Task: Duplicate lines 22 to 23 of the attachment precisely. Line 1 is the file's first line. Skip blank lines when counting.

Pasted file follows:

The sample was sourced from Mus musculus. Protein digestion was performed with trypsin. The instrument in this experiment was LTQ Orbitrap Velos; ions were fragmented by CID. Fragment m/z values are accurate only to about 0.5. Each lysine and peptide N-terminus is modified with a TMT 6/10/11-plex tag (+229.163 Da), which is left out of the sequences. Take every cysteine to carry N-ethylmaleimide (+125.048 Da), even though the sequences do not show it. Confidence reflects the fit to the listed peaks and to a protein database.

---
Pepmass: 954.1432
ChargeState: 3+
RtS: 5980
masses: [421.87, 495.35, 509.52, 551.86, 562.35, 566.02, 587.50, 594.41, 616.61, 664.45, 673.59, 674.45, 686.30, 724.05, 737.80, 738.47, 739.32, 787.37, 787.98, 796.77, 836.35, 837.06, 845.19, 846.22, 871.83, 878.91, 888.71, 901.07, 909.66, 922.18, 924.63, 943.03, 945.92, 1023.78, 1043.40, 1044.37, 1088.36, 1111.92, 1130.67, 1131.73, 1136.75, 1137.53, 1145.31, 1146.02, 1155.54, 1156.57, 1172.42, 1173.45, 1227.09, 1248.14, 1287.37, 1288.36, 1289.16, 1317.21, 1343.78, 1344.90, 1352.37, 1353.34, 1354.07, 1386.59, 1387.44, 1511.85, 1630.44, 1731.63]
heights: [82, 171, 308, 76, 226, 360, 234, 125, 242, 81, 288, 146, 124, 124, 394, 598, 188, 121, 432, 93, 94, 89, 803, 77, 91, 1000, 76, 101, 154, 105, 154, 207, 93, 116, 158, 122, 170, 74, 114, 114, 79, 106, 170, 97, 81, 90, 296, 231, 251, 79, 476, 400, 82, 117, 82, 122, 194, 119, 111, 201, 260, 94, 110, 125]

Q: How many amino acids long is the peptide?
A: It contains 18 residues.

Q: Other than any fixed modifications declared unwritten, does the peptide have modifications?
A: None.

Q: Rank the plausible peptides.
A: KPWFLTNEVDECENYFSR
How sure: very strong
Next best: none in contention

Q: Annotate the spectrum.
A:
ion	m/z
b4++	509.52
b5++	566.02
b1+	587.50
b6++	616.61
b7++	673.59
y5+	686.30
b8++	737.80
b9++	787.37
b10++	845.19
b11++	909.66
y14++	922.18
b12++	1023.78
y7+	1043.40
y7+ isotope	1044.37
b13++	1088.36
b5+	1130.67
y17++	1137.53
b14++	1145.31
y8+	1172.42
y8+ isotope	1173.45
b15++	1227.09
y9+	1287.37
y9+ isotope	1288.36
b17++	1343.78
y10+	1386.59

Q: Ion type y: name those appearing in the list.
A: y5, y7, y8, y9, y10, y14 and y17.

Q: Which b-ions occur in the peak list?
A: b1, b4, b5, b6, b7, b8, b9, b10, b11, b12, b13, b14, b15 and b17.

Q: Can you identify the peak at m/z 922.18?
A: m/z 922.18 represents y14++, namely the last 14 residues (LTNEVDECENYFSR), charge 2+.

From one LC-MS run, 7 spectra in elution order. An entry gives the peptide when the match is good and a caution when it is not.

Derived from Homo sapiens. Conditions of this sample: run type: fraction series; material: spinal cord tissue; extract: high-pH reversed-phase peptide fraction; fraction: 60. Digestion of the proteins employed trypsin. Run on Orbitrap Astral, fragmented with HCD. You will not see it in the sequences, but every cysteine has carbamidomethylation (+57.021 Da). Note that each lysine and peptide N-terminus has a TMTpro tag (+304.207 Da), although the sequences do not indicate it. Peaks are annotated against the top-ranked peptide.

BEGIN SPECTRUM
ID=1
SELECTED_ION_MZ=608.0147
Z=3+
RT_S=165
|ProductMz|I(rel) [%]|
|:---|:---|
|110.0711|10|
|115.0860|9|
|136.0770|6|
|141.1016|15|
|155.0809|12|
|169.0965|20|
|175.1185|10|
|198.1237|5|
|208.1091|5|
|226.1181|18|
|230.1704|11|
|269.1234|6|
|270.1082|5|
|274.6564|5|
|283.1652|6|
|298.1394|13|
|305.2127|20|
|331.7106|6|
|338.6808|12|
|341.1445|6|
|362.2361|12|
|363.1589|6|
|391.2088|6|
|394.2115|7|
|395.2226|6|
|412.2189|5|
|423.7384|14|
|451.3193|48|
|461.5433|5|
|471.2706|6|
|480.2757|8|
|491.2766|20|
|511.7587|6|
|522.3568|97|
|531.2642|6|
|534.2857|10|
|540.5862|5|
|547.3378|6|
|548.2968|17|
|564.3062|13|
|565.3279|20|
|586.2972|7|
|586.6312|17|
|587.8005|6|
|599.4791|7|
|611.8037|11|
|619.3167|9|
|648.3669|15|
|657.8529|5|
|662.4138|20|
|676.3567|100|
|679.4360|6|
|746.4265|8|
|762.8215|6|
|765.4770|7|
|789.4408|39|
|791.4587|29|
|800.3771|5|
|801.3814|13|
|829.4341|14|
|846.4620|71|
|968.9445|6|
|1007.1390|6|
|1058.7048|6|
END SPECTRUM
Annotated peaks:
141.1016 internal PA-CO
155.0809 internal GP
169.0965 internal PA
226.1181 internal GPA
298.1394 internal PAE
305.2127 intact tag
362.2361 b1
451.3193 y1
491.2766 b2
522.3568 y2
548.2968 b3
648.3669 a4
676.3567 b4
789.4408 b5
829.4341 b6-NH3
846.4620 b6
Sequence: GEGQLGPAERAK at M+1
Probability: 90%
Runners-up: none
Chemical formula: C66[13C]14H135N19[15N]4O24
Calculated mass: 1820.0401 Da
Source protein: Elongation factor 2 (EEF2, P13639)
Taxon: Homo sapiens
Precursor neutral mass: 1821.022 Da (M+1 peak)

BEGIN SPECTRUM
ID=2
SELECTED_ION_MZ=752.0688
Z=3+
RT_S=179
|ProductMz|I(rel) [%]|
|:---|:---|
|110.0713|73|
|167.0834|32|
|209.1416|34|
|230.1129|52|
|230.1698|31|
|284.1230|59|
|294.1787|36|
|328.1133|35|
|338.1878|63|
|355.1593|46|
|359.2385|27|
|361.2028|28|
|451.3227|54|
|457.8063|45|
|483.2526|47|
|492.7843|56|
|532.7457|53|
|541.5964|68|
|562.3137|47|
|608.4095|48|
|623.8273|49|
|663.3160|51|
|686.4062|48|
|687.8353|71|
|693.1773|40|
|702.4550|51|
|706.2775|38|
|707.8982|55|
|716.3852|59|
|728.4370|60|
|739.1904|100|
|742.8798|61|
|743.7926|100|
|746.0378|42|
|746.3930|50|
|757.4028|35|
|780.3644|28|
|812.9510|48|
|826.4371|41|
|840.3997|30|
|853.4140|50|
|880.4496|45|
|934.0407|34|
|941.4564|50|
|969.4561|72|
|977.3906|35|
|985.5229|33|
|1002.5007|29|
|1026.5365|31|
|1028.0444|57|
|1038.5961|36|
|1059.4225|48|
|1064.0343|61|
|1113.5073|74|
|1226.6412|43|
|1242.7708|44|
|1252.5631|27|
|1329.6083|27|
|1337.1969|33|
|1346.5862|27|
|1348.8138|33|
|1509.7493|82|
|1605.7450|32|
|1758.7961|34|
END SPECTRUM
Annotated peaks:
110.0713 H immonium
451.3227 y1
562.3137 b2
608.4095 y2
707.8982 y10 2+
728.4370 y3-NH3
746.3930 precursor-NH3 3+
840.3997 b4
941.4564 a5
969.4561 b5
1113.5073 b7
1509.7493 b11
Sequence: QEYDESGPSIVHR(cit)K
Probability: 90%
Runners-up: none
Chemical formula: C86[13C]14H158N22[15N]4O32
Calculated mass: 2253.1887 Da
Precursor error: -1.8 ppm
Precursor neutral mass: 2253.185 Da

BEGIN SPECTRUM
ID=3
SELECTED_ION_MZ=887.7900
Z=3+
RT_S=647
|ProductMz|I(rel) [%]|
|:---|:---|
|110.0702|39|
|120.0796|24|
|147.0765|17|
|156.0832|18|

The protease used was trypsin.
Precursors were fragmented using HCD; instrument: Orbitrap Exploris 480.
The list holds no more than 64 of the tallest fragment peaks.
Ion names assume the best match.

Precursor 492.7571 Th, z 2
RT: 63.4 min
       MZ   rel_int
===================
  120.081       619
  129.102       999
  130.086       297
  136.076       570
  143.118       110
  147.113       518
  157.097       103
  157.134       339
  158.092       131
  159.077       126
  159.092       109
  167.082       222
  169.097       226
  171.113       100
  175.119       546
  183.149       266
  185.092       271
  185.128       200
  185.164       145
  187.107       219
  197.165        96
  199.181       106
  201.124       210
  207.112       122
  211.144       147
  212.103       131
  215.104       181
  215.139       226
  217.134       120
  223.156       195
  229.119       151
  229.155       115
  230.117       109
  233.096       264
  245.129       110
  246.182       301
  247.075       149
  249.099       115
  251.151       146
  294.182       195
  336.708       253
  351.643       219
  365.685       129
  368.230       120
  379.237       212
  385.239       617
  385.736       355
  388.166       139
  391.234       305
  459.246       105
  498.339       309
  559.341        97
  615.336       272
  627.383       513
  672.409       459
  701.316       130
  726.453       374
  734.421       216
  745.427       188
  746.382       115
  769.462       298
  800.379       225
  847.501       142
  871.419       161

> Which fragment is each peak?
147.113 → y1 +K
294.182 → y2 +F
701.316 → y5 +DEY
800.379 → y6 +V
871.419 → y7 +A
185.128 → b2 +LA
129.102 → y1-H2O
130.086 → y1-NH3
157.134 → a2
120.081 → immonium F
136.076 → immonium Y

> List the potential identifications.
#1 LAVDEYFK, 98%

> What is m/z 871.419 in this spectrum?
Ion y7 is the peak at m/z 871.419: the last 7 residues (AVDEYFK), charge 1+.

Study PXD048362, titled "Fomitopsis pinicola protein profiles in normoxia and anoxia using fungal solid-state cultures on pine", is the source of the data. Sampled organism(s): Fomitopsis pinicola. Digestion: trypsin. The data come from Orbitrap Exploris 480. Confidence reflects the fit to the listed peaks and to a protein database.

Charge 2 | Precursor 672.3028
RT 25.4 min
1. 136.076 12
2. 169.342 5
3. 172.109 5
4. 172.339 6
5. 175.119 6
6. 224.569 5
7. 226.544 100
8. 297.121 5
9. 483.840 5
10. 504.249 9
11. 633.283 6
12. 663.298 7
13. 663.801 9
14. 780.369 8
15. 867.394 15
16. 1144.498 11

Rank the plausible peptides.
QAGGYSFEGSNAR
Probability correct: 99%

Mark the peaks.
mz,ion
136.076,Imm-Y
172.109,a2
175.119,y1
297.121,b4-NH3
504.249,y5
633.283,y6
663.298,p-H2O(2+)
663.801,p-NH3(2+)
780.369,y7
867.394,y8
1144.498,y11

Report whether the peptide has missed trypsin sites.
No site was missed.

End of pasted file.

b6++	616.61
b7++	673.59